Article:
Despite potential problems with some emerging democracies in the Middle East, Washington scheduled an investment for Tunisian opportunities next week.
A protest suicide in December sparked the Jasmine Revolution in Tunisia, which ushered in the so-called Arab Spring that toppled or threatened long-standing regimes in the Middle East and North Africa.
Most of the eligible voters in Tunisia turned out for October elections to pick members for the post-revolution Parliament. Moderate Islamist group Ennahda won the vote, taking the plurality of the seats in the 217-member Parliament.
Catherine Ashton, Europe's foreign policy chief, said after the vote that a European team was in Tunis exploring financial options for the country.
Regimes in Yemen and Syria continue to repress the opposition while U.N. officials have expressed concern about the post-revolution political situation in Egypt.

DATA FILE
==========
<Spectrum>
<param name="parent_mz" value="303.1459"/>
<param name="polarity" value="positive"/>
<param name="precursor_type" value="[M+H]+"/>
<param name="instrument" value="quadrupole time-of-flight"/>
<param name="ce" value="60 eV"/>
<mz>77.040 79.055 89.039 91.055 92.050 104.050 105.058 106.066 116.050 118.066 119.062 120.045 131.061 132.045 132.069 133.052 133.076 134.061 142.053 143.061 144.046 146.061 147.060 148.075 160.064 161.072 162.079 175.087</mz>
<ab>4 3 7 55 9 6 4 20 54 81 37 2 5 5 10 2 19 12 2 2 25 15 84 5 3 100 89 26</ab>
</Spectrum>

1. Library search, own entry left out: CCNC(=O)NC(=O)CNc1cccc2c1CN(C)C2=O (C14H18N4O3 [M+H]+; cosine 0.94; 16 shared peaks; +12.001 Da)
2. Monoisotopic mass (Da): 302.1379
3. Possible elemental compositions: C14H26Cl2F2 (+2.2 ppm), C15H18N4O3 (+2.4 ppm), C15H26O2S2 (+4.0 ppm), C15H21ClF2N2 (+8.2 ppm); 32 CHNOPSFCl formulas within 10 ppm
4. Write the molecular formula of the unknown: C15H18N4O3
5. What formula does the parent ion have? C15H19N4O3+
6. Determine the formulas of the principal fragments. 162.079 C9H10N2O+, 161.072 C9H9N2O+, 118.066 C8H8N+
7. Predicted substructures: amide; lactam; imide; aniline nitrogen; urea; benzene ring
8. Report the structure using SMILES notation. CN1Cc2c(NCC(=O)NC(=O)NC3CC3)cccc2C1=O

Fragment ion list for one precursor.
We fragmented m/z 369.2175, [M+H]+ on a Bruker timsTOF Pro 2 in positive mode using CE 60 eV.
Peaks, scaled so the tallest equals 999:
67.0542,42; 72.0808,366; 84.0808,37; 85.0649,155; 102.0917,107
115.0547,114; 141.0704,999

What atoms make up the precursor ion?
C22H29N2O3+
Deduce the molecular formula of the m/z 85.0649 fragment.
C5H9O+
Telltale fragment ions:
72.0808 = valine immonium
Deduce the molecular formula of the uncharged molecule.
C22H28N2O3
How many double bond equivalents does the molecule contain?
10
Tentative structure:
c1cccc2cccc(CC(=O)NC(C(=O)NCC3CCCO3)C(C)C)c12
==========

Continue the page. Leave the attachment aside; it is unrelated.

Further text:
Washington in September, however, signed an economic partnership agreement with Tunisian authorities. Next week, the U.S. State Department said, high-ranking delegates will convene in Washington for a one-day Tunisian investment conference.
Edward M. Gabriel, former U.S. ambassador to Morocco, in a statement, said that while there was an "underside" to the Arab Spring, there were also significant opportunities.
"The Arab Spring has created opportunities to achieve changes that will break down old barriers to cooperation and give the region the much needed chance at economic development and political reform," he said.